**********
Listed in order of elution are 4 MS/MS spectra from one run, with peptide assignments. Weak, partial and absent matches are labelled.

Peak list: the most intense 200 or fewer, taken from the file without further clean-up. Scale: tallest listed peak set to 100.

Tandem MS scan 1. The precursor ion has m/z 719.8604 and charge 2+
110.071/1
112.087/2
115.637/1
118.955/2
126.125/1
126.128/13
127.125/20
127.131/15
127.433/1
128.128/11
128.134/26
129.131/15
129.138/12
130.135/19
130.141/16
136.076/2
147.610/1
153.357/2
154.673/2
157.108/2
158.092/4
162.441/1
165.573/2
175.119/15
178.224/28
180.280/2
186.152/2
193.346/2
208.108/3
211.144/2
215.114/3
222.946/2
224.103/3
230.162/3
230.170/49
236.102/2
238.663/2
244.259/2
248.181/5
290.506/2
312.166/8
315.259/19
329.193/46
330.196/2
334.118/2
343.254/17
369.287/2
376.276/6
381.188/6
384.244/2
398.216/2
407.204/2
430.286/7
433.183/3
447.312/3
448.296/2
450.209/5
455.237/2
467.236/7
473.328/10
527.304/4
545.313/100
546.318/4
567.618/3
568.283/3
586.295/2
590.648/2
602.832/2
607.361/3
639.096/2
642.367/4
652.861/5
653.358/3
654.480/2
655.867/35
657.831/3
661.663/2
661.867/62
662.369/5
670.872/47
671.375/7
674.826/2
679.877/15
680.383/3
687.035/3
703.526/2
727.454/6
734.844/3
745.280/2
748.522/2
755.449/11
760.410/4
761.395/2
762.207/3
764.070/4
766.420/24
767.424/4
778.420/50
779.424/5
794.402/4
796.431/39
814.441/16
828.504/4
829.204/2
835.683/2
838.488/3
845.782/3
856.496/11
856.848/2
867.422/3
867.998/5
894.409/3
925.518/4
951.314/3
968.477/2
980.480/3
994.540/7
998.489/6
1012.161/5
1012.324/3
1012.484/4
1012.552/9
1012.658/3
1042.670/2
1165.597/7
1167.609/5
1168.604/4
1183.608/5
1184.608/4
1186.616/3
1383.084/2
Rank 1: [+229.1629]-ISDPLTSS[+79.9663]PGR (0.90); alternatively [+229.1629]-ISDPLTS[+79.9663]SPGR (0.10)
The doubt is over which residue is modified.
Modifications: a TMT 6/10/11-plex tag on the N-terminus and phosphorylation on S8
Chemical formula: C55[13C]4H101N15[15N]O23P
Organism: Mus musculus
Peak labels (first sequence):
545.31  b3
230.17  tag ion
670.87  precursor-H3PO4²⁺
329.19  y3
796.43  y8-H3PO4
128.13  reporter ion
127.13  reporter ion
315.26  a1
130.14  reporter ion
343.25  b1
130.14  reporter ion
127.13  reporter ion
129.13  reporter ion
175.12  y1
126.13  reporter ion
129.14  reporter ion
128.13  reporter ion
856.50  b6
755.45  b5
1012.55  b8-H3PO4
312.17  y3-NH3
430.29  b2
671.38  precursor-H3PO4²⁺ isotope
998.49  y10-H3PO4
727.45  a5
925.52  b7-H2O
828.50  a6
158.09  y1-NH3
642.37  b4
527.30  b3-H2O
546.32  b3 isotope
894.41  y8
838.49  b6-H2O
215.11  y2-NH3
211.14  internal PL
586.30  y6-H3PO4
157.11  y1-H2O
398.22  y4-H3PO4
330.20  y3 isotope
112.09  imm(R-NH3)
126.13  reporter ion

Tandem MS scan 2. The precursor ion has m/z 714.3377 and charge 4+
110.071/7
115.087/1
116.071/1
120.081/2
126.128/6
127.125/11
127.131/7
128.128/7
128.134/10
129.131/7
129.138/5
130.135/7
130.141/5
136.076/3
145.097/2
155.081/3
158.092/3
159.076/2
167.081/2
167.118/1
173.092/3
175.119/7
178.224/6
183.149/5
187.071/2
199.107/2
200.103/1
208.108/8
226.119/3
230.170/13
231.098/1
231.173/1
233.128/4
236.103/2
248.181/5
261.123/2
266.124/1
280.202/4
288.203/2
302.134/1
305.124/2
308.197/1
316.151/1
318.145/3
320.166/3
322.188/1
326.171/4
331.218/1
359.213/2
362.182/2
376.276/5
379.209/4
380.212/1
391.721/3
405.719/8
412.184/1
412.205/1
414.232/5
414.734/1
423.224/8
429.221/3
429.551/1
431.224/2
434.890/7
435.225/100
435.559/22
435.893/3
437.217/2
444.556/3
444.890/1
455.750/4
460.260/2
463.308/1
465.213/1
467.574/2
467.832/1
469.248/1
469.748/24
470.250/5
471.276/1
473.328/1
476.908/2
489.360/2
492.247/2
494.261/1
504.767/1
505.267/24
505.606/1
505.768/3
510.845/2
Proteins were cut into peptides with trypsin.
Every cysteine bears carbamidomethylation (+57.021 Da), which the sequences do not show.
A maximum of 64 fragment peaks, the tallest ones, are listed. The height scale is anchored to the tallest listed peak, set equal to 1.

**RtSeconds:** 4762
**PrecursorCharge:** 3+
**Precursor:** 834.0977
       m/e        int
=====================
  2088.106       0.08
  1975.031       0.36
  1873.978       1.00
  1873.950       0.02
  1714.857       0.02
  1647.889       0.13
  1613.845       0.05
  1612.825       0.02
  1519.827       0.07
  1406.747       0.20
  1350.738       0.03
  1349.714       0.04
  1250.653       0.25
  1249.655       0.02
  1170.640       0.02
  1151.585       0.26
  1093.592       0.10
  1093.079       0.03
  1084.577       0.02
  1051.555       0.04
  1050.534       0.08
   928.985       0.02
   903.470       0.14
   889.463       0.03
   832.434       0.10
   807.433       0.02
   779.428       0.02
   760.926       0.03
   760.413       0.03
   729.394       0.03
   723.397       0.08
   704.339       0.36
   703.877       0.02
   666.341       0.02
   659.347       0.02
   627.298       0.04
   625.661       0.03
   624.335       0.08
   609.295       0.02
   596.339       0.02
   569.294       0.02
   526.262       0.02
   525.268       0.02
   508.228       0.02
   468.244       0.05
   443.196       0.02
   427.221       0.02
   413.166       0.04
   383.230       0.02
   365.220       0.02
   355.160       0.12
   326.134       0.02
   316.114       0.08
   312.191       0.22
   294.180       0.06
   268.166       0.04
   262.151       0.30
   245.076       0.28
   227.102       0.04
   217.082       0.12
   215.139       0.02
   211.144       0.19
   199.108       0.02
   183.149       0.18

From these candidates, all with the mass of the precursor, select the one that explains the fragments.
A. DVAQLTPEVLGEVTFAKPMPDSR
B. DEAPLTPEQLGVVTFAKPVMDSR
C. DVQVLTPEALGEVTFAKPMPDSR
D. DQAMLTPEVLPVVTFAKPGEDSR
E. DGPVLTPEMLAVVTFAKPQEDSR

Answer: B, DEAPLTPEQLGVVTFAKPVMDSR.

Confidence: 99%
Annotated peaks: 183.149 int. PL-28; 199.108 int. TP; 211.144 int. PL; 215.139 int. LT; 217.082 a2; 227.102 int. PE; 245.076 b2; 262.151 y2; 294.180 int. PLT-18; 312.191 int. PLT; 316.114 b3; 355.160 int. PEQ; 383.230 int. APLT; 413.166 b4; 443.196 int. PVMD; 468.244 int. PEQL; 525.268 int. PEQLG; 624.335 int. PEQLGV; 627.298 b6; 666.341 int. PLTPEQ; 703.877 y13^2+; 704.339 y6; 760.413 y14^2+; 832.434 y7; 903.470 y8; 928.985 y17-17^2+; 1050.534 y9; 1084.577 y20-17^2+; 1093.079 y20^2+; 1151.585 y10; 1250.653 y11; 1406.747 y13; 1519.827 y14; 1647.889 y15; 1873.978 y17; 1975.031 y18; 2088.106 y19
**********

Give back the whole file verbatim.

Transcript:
Listed in order of elution are 4 MS/MS spectra from one run, with peptide assignments. Weak, partial and absent matches are labelled.

Peak list: the most intense 200 or fewer, taken from the file without further clean-up. Scale: tallest listed peak set to 100.

Tandem MS scan 1. The precursor ion has m/z 719.8604 and charge 2+
110.071/1
112.087/2
115.637/1
118.955/2
126.125/1
126.128/13
127.125/20
127.131/15
127.433/1
128.128/11
128.134/26
129.131/15
129.138/12
130.135/19
130.141/16
136.076/2
147.610/1
153.357/2
154.673/2
157.108/2
158.092/4
162.441/1
165.573/2
175.119/15
178.224/28
180.280/2
186.152/2
193.346/2
208.108/3
211.144/2
215.114/3
222.946/2
224.103/3
230.162/3
230.170/49
236.102/2
238.663/2
244.259/2
248.181/5
290.506/2
312.166/8
315.259/19
329.193/46
330.196/2
334.118/2
343.254/17
369.287/2
376.276/6
381.188/6
384.244/2
398.216/2
407.204/2
430.286/7
433.183/3
447.312/3
448.296/2
450.209/5
455.237/2
467.236/7
473.328/10
527.304/4
545.313/100
546.318/4
567.618/3
568.283/3
586.295/2
590.648/2
602.832/2
607.361/3
639.096/2
642.367/4
652.861/5
653.358/3
654.480/2
655.867/35
657.831/3
661.663/2
661.867/62
662.369/5
670.872/47
671.375/7
674.826/2
679.877/15
680.383/3
687.035/3
703.526/2
727.454/6
734.844/3
745.280/2
748.522/2
755.449/11
760.410/4
761.395/2
762.207/3
764.070/4
766.420/24
767.424/4
778.420/50
779.424/5
794.402/4
796.431/39
814.441/16
828.504/4
829.204/2
835.683/2
838.488/3
845.782/3
856.496/11
856.848/2
867.422/3
867.998/5
894.409/3
925.518/4
951.314/3
968.477/2
980.480/3
994.540/7
998.489/6
1012.161/5
1012.324/3
1012.484/4
1012.552/9
1012.658/3
1042.670/2
1165.597/7
1167.609/5
1168.604/4
1183.608/5
1184.608/4
1186.616/3
1383.084/2
Rank 1: [+229.1629]-ISDPLTSS[+79.9663]PGR (0.90); alternatively [+229.1629]-ISDPLTS[+79.9663]SPGR (0.10)
The doubt is over which residue is modified.
Modifications: a TMT 6/10/11-plex tag on the N-terminus and phosphorylation on S8
Chemical formula: C55[13C]4H101N15[15N]O23P
Organism: Mus musculus
Peak labels (first sequence):
545.31  b3
230.17  tag ion
670.87  precursor-H3PO4²⁺
329.19  y3
796.43  y8-H3PO4
128.13  reporter ion
127.13  reporter ion
315.26  a1
130.14  reporter ion
343.25  b1
130.14  reporter ion
127.13  reporter ion
129.13  reporter ion
175.12  y1
126.13  reporter ion
129.14  reporter ion
128.13  reporter ion
856.50  b6
755.45  b5
1012.55  b8-H3PO4
312.17  y3-NH3
430.29  b2
671.38  precursor-H3PO4²⁺ isotope
998.49  y10-H3PO4
727.45  a5
925.52  b7-H2O
828.50  a6
158.09  y1-NH3
642.37  b4
527.30  b3-H2O
546.32  b3 isotope
894.41  y8
838.49  b6-H2O
215.11  y2-NH3
211.14  internal PL
586.30  y6-H3PO4
157.11  y1-H2O
398.22  y4-H3PO4
330.20  y3 isotope
112.09  imm(R-NH3)
126.13  reporter ion

Tandem MS scan 2. The precursor ion has m/z 714.3377 and charge 4+
110.071/7
115.087/1
116.071/1
120.081/2
126.128/6
127.125/11
127.131/7
128.128/7
128.134/10
129.131/7
129.138/5
130.135/7
130.141/5
136.076/3
145.097/2
155.081/3
158.092/3
159.076/2
167.081/2
167.118/1
173.092/3
175.119/7
178.224/6
183.149/5
187.071/2
199.107/2
200.103/1
208.108/8
226.119/3
230.170/13
231.098/1
231.173/1
233.128/4
236.103/2
248.181/5
261.123/2
266.124/1
280.202/4
288.203/2
302.134/1
305.124/2
308.197/1
316.151/1
318.145/3
320.166/3
322.188/1
326.171/4
331.218/1
359.213/2
362.182/2
376.276/5
379.209/4
380.212/1
391.721/3
405.719/8
412.184/1
412.205/1
414.232/5
414.734/1
423.224/8
429.221/3
429.551/1
431.224/2
434.890/7
435.225/100
435.559/22
435.893/3
437.217/2
444.556/3
444.890/1
455.750/4
460.260/2
463.308/1
465.213/1
467.574/2
467.832/1
469.248/1
469.748/24
470.250/5
471.276/1
473.328/1
476.908/2
489.360/2
492.247/2
494.261/1
504.767/1
505.267/24
505.606/1
505.768/3
510.845/2
Proteins were cut into peptides with trypsin.
Every cysteine bears carbamidomethylation (+57.021 Da), which the sequences do not show.
A maximum of 64 fragment peaks, the tallest ones, are listed. The height scale is anchored to the tallest listed peak, set equal to 1.

**RtSeconds:** 4762
**PrecursorCharge:** 3+
**Precursor:** 834.0977
       m/e        int
=====================
  2088.106       0.08
  1975.031       0.36
  1873.978       1.00
  1873.950       0.02
  1714.857       0.02
  1647.889       0.13
  1613.845       0.05
  1612.825       0.02
  1519.827       0.07
  1406.747       0.20
  1350.738       0.03
  1349.714       0.04
  1250.653       0.25
  1249.655       0.02
  1170.640       0.02
  1151.585       0.26
  1093.592       0.10
  1093.079       0.03
  1084.577       0.02
  1051.555       0.04
  1050.534       0.08
   928.985       0.02
   903.470       0.14
   889.463       0.03
   832.434       0.10
   807.433       0.02
   779.428       0.02
   760.926       0.03
   760.413       0.03
   729.394       0.03
   723.397       0.08
   704.339       0.36
   703.877       0.02
   666.341       0.02
   659.347       0.02
   627.298       0.04
   625.661       0.03
   624.335       0.08
   609.295       0.02
   596.339       0.02
   569.294       0.02
   526.262       0.02
   525.268       0.02
   508.228       0.02
   468.244       0.05
   443.196       0.02
   427.221       0.02
   413.166       0.04
   383.230       0.02
   365.220       0.02
   355.160       0.12
   326.134       0.02
   316.114       0.08
   312.191       0.22
   294.180       0.06
   268.166       0.04
   262.151       0.30
   245.076       0.28
   227.102       0.04
   217.082       0.12
   215.139       0.02
   211.144       0.19
   199.108       0.02
   183.149       0.18

From these candidates, all with the mass of the precursor, select the one that explains the fragments.
A. DVAQLTPEVLGEVTFAKPMPDSR
B. DEAPLTPEQLGVVTFAKPVMDSR
C. DVQVLTPEALGEVTFAKPMPDSR
D. DQAMLTPEVLPVVTFAKPGEDSR
E. DGPVLTPEMLAVVTFAKPQEDSR

Answer: B, DEAPLTPEQLGVVTFAKPVMDSR.

Confidence: 99%
Annotated peaks: 183.149 int. PL-28; 199.108 int. TP; 211.144 int. PL; 215.139 int. LT; 217.082 a2; 227.102 int. PE; 245.076 b2; 262.151 y2; 294.180 int. PLT-18; 312.191 int. PLT; 316.114 b3; 355.160 int. PEQ; 383.230 int. APLT; 413.166 b4; 443.196 int. PVMD; 468.244 int. PEQL; 525.268 int. PEQLG; 624.335 int. PEQLGV; 627.298 b6; 666.341 int. PLTPEQ; 703.877 y13^2+; 704.339 y6; 760.413 y14^2+; 832.434 y7; 903.470 y8; 928.985 y17-17^2+; 1050.534 y9; 1084.577 y20-17^2+; 1093.079 y20^2+; 1151.585 y10; 1250.653 y11; 1406.747 y13; 1519.827 y14; 1647.889 y15; 1873.978 y17; 1975.031 y18; 2088.106 y19